David Cameron and George Osborne have insisted they will stick to their spending cuts programme despite deepening economic gloom and renewed threats of co-ordinated strike action.
The Prime Minister used a speech at the World Economic Forum in Davos, Switzerland, to stress that there are "no short-cuts" to a stronger economy.
In a separate speech at the Swiss ski resort, the Chancellor dismissed the "siren voices" urging the Government to pull back from the cuts.
Union officials met in London to discuss the prospect of industrial action over the pay freeze and job cuts in the public sector.
After growth figures earlier this week showed the economy shrank by 0.5% in the final quarter of 2010, research published on Friday showed a dramatic fall in consumer confidence.
Mr Cameron said: "It's going to be tough - but we must see it through. The scale of the task is immense, so we need to be bold in order to build this economy of the future."
"The British people know these things. They understand there are no short-cuts to a better future. Those who argue that dealing with our deficit and promoting growth are somehow alternatives are wrong. You cannot put off the first in order to promote the second."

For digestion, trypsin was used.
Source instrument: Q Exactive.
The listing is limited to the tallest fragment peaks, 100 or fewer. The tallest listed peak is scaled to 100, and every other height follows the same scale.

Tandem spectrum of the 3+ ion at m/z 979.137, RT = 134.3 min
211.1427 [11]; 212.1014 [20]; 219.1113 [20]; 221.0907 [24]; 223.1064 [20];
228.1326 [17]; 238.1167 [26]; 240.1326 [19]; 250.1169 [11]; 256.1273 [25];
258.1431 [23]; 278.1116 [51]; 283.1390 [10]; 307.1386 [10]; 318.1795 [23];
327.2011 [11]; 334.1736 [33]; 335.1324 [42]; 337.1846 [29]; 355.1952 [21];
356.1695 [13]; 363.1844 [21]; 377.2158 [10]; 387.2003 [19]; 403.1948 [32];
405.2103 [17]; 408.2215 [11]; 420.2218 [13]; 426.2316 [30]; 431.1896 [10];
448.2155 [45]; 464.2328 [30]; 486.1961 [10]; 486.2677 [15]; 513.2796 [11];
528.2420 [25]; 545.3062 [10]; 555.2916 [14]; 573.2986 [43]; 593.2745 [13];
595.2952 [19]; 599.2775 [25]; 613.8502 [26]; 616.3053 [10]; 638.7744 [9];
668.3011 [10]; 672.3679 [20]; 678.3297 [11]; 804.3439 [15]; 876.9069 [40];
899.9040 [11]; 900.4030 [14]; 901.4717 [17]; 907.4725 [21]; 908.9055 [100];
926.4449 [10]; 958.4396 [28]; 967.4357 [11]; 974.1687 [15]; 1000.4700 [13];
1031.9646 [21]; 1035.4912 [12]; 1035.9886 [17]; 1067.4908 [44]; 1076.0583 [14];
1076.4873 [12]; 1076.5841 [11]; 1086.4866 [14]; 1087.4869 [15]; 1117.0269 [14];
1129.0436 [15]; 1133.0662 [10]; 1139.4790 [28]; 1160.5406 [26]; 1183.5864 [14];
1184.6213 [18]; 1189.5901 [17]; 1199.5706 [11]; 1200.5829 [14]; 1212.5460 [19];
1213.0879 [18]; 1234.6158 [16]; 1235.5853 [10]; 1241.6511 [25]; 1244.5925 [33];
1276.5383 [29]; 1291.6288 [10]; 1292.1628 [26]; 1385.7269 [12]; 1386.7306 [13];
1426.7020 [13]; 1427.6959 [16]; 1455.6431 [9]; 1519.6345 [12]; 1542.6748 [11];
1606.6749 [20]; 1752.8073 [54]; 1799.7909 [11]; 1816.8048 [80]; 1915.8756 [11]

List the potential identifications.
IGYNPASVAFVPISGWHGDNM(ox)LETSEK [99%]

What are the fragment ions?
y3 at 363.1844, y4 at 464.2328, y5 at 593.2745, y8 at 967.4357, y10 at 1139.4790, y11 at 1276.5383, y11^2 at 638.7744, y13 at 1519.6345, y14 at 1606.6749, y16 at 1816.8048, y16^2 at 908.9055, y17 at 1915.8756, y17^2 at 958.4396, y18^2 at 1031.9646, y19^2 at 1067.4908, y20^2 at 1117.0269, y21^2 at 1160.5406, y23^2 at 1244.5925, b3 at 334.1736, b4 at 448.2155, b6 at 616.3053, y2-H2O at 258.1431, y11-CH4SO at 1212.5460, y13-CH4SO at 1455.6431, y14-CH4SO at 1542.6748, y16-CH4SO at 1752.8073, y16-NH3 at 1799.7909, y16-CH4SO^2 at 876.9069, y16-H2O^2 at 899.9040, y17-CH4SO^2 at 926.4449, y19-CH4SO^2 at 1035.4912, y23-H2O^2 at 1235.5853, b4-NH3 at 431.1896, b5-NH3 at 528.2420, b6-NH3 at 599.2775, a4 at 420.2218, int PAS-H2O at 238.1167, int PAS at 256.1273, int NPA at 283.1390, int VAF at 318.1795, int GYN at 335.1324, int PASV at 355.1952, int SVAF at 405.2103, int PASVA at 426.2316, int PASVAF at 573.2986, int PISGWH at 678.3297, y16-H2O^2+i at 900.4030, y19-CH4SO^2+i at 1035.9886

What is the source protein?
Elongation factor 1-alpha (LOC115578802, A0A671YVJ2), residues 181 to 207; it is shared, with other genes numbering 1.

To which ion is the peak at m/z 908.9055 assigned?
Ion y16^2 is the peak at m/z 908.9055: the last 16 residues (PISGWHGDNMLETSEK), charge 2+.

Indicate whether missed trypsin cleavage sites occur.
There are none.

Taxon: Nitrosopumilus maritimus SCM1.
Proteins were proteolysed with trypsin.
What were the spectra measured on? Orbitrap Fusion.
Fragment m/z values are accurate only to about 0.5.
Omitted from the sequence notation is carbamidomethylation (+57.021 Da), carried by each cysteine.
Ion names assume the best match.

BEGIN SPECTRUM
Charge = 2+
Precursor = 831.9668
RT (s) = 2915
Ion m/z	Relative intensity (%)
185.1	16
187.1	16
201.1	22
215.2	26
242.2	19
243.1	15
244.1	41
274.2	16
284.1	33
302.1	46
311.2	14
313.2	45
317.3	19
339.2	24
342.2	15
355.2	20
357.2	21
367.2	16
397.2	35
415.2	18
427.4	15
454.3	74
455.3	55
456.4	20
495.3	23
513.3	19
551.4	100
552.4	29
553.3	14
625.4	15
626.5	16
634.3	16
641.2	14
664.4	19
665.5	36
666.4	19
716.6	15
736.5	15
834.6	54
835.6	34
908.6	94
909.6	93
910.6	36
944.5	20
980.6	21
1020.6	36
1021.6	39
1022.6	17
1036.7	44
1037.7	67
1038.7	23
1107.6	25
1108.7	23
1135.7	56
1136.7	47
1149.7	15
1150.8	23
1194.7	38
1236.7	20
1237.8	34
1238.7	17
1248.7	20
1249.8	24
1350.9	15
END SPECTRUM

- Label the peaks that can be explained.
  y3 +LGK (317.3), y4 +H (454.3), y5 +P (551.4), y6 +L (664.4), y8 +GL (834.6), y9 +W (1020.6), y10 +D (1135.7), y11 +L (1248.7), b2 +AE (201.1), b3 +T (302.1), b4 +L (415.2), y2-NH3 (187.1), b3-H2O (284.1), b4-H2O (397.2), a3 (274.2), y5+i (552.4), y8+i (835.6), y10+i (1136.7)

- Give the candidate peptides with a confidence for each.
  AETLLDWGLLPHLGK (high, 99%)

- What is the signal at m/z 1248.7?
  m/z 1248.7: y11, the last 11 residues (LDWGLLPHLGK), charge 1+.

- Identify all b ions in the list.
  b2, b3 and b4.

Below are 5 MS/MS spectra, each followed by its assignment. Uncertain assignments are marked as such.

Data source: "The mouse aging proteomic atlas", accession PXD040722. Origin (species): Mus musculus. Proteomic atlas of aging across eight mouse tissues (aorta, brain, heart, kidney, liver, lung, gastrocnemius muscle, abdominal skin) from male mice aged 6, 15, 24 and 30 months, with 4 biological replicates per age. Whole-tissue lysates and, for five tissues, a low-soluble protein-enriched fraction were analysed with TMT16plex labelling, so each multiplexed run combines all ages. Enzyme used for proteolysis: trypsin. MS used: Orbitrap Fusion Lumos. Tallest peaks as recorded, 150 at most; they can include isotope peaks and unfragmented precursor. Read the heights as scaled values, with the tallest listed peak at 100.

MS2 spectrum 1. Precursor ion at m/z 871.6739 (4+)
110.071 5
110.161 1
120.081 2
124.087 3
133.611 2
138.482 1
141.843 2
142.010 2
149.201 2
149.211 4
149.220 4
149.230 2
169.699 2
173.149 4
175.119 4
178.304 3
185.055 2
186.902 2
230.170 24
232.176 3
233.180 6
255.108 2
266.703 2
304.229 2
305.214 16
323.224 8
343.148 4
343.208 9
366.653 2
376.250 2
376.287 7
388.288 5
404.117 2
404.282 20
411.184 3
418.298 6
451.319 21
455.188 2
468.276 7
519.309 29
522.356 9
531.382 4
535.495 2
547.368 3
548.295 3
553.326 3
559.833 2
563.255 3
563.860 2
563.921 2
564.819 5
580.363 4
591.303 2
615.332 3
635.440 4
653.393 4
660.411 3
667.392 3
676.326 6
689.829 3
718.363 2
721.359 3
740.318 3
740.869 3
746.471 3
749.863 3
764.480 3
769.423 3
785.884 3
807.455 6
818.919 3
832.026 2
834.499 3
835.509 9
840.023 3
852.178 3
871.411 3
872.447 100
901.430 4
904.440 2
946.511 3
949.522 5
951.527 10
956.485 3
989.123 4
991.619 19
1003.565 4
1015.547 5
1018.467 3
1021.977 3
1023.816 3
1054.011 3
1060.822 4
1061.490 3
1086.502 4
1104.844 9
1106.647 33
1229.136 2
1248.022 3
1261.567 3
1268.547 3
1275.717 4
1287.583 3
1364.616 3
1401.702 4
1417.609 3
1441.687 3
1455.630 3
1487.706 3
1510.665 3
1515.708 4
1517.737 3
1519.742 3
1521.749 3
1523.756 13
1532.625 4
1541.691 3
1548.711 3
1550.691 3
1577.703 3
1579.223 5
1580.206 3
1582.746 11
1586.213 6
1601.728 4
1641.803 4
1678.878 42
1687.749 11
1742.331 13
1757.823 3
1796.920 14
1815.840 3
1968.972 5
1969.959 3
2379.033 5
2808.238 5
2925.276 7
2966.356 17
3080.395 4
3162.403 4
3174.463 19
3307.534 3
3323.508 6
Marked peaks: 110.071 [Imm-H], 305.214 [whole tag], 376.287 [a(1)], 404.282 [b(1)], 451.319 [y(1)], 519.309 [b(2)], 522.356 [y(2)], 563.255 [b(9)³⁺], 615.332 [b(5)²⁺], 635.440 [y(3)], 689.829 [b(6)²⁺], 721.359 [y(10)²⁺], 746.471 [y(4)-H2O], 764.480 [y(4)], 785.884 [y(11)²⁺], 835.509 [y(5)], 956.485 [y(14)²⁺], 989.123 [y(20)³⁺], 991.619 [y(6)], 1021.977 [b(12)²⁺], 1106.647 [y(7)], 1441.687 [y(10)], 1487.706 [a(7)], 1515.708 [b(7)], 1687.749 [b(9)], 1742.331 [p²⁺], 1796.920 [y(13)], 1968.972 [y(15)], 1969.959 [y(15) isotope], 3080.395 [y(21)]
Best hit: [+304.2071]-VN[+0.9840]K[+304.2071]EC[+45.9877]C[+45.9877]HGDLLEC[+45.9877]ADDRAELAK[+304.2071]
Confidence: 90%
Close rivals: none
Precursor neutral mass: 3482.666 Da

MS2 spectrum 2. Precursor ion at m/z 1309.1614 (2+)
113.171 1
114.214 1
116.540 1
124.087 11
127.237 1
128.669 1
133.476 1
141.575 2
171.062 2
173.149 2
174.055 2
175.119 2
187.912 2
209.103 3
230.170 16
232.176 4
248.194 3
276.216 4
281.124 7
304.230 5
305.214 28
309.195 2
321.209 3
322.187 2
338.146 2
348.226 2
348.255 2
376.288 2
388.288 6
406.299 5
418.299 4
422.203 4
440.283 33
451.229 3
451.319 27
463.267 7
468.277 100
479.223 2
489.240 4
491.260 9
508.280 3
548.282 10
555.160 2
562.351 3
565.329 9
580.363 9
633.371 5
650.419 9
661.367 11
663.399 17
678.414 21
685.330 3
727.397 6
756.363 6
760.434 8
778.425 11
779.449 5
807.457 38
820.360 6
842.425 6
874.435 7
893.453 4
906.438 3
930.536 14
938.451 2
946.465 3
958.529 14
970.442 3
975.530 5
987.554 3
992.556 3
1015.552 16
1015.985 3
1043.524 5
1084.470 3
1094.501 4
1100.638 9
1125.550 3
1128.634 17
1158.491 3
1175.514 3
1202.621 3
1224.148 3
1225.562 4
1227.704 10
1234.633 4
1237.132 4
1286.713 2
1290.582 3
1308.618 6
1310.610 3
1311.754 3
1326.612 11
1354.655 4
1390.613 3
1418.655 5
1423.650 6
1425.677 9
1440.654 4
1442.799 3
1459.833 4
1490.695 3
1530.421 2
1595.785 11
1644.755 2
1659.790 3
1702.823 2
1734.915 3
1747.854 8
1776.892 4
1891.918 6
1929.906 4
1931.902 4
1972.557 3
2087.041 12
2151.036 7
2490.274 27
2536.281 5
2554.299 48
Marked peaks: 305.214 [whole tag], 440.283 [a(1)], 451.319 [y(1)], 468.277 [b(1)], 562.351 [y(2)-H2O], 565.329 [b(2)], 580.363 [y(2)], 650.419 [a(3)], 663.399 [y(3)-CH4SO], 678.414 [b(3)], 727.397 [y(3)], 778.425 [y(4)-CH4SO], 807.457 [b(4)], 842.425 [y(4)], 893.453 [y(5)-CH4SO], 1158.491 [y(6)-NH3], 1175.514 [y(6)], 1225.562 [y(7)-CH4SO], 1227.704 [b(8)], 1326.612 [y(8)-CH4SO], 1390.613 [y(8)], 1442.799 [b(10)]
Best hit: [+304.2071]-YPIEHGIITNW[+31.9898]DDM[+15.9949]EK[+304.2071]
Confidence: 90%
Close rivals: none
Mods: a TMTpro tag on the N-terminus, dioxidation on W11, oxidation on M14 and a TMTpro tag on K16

Labour has accused the Conservative-Liberal Democrat Government of sacrificing growth with overly aggressive spending cuts.
Mr Osborne said that heeding Labour's calls would lead to "disaster", telling a business leaders' lunch: "It's clear that for some that temptation remains - a bit more government spending here, pumping the bubble back up a bit there.
"We are absolutely clear - allowing ourselves to be seduced by those siren voices would only lead to even greater disaster down the line. Right now the right long-term choices for the economy are the difficult choices. Adjustment will not be without struggle."